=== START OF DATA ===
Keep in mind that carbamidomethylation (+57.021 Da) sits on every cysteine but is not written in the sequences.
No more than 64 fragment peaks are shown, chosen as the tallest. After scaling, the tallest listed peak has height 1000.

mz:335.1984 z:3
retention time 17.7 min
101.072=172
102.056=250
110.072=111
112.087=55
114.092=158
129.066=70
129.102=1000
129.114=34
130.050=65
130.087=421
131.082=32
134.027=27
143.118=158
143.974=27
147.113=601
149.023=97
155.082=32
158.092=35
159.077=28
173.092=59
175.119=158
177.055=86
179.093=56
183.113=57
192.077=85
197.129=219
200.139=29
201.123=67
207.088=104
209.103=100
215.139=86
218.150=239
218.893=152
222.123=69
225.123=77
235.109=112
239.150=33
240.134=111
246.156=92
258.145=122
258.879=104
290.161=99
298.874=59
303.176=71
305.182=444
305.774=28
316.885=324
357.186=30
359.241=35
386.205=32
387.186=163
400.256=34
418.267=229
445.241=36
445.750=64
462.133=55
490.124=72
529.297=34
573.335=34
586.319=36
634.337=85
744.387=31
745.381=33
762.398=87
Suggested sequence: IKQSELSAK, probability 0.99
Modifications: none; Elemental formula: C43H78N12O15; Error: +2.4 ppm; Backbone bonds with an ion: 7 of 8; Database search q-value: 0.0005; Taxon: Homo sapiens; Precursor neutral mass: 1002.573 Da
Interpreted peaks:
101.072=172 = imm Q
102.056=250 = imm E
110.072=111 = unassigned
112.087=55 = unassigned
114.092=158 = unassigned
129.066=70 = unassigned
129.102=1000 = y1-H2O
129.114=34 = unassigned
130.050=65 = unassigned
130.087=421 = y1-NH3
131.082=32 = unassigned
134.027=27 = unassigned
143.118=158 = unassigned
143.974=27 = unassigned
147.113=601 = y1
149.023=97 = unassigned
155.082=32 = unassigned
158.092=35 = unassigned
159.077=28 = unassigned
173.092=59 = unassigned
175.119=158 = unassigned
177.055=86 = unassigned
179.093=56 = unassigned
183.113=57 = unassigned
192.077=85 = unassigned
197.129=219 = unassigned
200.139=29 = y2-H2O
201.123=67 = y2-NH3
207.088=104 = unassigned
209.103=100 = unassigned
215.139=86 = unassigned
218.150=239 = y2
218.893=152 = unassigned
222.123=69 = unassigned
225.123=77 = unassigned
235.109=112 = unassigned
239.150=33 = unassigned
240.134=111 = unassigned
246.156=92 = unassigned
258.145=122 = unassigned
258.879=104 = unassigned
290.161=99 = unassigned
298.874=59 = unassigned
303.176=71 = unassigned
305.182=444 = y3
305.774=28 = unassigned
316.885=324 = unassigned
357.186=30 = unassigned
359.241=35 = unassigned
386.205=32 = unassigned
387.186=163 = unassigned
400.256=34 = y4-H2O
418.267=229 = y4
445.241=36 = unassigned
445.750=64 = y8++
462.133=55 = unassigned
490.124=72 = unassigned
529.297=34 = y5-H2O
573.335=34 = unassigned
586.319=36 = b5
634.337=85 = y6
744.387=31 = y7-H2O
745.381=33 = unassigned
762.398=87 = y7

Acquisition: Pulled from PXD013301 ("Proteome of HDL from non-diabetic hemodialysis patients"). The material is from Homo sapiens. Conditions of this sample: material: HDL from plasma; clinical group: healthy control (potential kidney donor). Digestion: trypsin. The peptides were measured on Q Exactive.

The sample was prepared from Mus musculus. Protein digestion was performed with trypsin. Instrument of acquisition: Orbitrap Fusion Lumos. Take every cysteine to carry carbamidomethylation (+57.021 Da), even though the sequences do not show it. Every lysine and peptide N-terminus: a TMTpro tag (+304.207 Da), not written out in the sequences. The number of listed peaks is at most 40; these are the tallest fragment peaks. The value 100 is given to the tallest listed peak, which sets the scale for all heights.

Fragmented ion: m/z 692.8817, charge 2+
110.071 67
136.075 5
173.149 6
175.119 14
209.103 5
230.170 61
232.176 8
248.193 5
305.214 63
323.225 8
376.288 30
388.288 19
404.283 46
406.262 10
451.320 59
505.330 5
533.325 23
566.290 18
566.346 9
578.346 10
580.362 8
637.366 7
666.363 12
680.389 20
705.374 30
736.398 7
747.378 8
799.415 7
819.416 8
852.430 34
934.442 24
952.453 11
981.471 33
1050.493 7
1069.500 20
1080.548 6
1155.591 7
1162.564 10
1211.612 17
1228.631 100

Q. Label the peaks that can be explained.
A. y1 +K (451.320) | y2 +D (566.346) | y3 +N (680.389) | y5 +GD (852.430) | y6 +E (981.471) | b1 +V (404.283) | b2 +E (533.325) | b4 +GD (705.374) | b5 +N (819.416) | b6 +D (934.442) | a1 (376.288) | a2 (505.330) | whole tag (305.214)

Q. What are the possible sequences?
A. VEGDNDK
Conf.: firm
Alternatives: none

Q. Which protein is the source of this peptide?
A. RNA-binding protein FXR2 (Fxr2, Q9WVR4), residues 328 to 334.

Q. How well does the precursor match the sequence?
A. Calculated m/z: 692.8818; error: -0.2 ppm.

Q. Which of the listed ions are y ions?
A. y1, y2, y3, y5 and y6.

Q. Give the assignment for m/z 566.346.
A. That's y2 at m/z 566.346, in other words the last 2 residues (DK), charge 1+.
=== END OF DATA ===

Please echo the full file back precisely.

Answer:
Keep in mind that carbamidomethylation (+57.021 Da) sits on every cysteine but is not written in the sequences.
No more than 64 fragment peaks are shown, chosen as the tallest. After scaling, the tallest listed peak has height 1000.

mz:335.1984 z:3
retention time 17.7 min
101.072=172
102.056=250
110.072=111
112.087=55
114.092=158
129.066=70
129.102=1000
129.114=34
130.050=65
130.087=421
131.082=32
134.027=27
143.118=158
143.974=27
147.113=601
149.023=97
155.082=32
158.092=35
159.077=28
173.092=59
175.119=158
177.055=86
179.093=56
183.113=57
192.077=85
197.129=219
200.139=29
201.123=67
207.088=104
209.103=100
215.139=86
218.150=239
218.893=152
222.123=69
225.123=77
235.109=112
239.150=33
240.134=111
246.156=92
258.145=122
258.879=104
290.161=99
298.874=59
303.176=71
305.182=444
305.774=28
316.885=324
357.186=30
359.241=35
386.205=32
387.186=163
400.256=34
418.267=229
445.241=36
445.750=64
462.133=55
490.124=72
529.297=34
573.335=34
586.319=36
634.337=85
744.387=31
745.381=33
762.398=87
Suggested sequence: IKQSELSAK, probability 0.99
Modifications: none; Elemental formula: C43H78N12O15; Error: +2.4 ppm; Backbone bonds with an ion: 7 of 8; Database search q-value: 0.0005; Taxon: Homo sapiens; Precursor neutral mass: 1002.573 Da
Interpreted peaks:
101.072=172 = imm Q
102.056=250 = imm E
110.072=111 = unassigned
112.087=55 = unassigned
114.092=158 = unassigned
129.066=70 = unassigned
129.102=1000 = y1-H2O
129.114=34 = unassigned
130.050=65 = unassigned
130.087=421 = y1-NH3
131.082=32 = unassigned
134.027=27 = unassigned
143.118=158 = unassigned
143.974=27 = unassigned
147.113=601 = y1
149.023=97 = unassigned
155.082=32 = unassigned
158.092=35 = unassigned
159.077=28 = unassigned
173.092=59 = unassigned
175.119=158 = unassigned
177.055=86 = unassigned
179.093=56 = unassigned
183.113=57 = unassigned
192.077=85 = unassigned
197.129=219 = unassigned
200.139=29 = y2-H2O
201.123=67 = y2-NH3
207.088=104 = unassigned
209.103=100 = unassigned
215.139=86 = unassigned
218.150=239 = y2
218.893=152 = unassigned
222.123=69 = unassigned
225.123=77 = unassigned
235.109=112 = unassigned
239.150=33 = unassigned
240.134=111 = unassigned
246.156=92 = unassigned
258.145=122 = unassigned
258.879=104 = unassigned
290.161=99 = unassigned
298.874=59 = unassigned
303.176=71 = unassigned
305.182=444 = y3
305.774=28 = unassigned
316.885=324 = unassigned
357.186=30 = unassigned
359.241=35 = unassigned
386.205=32 = unassigned
387.186=163 = unassigned
400.256=34 = y4-H2O
418.267=229 = y4
445.241=36 = unassigned
445.750=64 = y8++
462.133=55 = unassigned
490.124=72 = unassigned
529.297=34 = y5-H2O
573.335=34 = unassigned
586.319=36 = b5
634.337=85 = y6
744.387=31 = y7-H2O
745.381=33 = unassigned
762.398=87 = y7

Acquisition: Pulled from PXD013301 ("Proteome of HDL from non-diabetic hemodialysis patients"). The material is from Homo sapiens. Conditions of this sample: material: HDL from plasma; clinical group: healthy control (potential kidney donor). Digestion: trypsin. The peptides were measured on Q Exactive.

The sample was prepared from Mus musculus. Protein digestion was performed with trypsin. Instrument of acquisition: Orbitrap Fusion Lumos. Take every cysteine to carry carbamidomethylation (+57.021 Da), even though the sequences do not show it. Every lysine and peptide N-terminus: a TMTpro tag (+304.207 Da), not written out in the sequences. The number of listed peaks is at most 40; these are the tallest fragment peaks. The value 100 is given to the tallest listed peak, which sets the scale for all heights.

Fragmented ion: m/z 692.8817, charge 2+
110.071 67
136.075 5
173.149 6
175.119 14
209.103 5
230.170 61
232.176 8
248.193 5
305.214 63
323.225 8
376.288 30
388.288 19
404.283 46
406.262 10
451.320 59
505.330 5
533.325 23
566.290 18
566.346 9
578.346 10
580.362 8
637.366 7
666.363 12
680.389 20
705.374 30
736.398 7
747.378 8
799.415 7
819.416 8
852.430 34
934.442 24
952.453 11
981.471 33
1050.493 7
1069.500 20
1080.548 6
1155.591 7
1162.564 10
1211.612 17
1228.631 100

Q. Label the peaks that can be explained.
A. y1 +K (451.320) | y2 +D (566.346) | y3 +N (680.389) | y5 +GD (852.430) | y6 +E (981.471) | b1 +V (404.283) | b2 +E (533.325) | b4 +GD (705.374) | b5 +N (819.416) | b6 +D (934.442) | a1 (376.288) | a2 (505.330) | whole tag (305.214)

Q. What are the possible sequences?
A. VEGDNDK
Conf.: firm
Alternatives: none

Q. Which protein is the source of this peptide?
A. RNA-binding protein FXR2 (Fxr2, Q9WVR4), residues 328 to 334.

Q. How well does the precursor match the sequence?
A. Calculated m/z: 692.8818; error: -0.2 ppm.

Q. Which of the listed ions are y ions?
A. y1, y2, y3, y5 and y6.

Q. Give the assignment for m/z 566.346.
A. That's y2 at m/z 566.346, in other words the last 2 residues (DK), charge 1+.